Research: Each student can use the notes reported out by the groups in the last activity to orient their first steps. The purpose here is to produce an essay with additional background material that incorporates the source so that each student has the chance to explore the context of a document more completely.

  • The central theme of the research should be answering the question: What does this document (and your research) tell us about the role of the Catholic Church in modern Polish history?

Lecture: To bridge the contextual understanding of the period in Poland, another short lecture is suggested here to allow students time to work on their research and give them a richer sense of the role of the Church in this period. One suggestion would be to use this lecture to cover a more chronological structure.

  • Key Points:
  • 1. Using the Catholics Church’s role in Solidarity would provide a good focal point to reinforce the ideas listed for the firs lecture within this lecture. Thus, the same key points raised concerning the evolution of the Church through the period 1945-1989 can be used here but tied specifically to the evolution of the Solidarity movement.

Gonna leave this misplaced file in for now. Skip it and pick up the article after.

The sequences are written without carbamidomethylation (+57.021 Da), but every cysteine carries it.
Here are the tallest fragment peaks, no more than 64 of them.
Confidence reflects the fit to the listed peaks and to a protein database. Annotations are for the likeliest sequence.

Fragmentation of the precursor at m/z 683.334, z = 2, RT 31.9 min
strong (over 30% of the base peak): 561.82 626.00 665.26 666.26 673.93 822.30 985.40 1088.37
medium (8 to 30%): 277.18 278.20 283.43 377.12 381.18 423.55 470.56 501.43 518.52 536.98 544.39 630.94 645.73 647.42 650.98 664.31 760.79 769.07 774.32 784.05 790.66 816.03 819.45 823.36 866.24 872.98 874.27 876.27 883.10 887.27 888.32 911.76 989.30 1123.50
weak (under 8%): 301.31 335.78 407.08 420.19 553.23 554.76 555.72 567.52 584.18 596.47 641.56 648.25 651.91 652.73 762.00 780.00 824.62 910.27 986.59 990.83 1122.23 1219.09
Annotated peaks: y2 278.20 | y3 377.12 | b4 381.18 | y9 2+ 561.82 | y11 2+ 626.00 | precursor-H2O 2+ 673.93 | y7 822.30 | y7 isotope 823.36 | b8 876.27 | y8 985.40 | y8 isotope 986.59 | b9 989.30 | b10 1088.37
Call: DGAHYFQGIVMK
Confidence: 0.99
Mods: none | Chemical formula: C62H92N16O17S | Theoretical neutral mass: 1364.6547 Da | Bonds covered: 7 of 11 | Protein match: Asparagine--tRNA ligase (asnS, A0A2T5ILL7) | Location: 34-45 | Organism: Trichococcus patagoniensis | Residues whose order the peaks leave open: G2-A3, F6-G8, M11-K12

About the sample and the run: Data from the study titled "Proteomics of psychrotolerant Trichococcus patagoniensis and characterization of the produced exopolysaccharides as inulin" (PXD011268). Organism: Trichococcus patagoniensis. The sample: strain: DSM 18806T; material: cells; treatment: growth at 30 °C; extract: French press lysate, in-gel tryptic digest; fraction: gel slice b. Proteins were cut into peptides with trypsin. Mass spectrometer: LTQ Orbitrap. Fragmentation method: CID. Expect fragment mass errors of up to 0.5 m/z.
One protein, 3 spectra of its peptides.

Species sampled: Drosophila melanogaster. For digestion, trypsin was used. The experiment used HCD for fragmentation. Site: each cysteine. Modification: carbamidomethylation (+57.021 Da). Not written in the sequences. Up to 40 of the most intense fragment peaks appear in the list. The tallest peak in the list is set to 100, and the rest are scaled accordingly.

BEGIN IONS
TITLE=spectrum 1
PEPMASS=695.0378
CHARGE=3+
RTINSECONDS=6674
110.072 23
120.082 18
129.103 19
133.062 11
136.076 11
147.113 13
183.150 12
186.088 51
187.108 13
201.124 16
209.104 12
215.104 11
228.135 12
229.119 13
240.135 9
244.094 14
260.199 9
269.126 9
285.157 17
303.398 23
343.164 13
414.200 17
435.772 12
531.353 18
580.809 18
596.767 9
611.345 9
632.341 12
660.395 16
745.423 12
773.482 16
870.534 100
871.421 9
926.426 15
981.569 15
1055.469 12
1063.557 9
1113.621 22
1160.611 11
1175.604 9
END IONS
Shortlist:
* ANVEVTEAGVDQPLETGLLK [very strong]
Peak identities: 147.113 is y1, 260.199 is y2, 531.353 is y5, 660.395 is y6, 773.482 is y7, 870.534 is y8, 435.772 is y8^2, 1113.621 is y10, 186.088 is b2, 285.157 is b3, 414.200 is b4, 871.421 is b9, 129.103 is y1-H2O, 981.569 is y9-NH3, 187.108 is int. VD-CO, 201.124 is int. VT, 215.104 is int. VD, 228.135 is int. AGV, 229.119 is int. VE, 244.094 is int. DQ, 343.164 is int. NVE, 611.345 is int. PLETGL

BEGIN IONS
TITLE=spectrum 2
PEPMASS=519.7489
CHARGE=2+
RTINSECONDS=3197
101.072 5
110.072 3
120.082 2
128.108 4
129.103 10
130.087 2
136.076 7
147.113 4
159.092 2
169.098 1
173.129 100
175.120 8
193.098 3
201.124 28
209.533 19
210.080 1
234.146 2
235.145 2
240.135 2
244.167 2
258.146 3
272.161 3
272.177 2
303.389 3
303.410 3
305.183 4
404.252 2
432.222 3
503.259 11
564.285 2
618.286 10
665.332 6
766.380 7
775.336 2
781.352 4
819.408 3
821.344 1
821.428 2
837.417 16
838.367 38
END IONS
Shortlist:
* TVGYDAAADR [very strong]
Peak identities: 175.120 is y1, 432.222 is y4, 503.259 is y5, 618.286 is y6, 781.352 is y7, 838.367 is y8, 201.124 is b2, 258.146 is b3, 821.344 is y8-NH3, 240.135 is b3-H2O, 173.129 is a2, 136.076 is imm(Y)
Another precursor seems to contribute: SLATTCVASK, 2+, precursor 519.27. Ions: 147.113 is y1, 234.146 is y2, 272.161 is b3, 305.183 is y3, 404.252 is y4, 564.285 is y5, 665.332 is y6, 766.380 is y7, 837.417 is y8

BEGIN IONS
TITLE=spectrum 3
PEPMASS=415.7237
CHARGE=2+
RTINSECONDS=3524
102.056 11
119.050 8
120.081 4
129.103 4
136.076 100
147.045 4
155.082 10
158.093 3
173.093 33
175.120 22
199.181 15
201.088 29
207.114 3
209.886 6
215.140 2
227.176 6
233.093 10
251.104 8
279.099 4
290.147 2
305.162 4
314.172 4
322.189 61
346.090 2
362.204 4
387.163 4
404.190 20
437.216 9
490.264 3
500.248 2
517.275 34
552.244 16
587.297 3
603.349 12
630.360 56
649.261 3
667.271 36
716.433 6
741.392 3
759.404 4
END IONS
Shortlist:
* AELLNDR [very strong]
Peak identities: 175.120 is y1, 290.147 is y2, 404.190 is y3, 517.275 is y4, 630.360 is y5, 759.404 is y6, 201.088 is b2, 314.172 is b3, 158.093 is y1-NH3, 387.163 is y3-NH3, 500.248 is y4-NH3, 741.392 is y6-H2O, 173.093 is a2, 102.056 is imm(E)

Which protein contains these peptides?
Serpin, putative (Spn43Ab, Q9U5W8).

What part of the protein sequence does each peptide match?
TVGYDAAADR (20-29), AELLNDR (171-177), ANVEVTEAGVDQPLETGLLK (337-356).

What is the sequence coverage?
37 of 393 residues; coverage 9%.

• 2. Another track might be to consider the Church’s role in the period of Communist rule and beyond. After 1990, the Church remained a powerful political force, passing laws on “mandatory” religious education, abortion and a Concordat with the Vatican. All of these post-Communist rules create questions concerning a Polish liberal democracy and a single state religion.

Presentation and Discussion: Have students present their research (even read their essays aloud) to the class. This can happen before their essays are completed. Have the entire class reflect on what the research shows in answering the question of how the Catholic Church influenced and shaped modern Polish society.